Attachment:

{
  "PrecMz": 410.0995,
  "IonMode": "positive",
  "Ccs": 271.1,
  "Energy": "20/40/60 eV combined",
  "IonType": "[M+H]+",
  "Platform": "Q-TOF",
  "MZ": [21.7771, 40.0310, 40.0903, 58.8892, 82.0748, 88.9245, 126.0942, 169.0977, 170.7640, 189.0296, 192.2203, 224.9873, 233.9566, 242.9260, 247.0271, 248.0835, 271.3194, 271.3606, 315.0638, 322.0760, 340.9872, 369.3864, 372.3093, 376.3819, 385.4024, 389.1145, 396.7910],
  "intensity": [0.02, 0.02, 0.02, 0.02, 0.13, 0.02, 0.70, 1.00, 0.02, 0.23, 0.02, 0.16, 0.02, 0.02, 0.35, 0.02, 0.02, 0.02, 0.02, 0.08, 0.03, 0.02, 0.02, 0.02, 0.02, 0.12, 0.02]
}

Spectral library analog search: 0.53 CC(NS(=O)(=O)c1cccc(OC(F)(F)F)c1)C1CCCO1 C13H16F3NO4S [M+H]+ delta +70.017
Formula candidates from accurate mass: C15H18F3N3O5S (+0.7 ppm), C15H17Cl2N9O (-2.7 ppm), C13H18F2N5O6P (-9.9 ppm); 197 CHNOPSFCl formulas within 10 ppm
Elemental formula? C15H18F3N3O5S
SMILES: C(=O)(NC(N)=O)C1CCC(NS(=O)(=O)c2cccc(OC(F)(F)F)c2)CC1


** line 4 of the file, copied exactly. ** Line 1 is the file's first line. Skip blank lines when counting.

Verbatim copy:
  "Ccs": 271.1,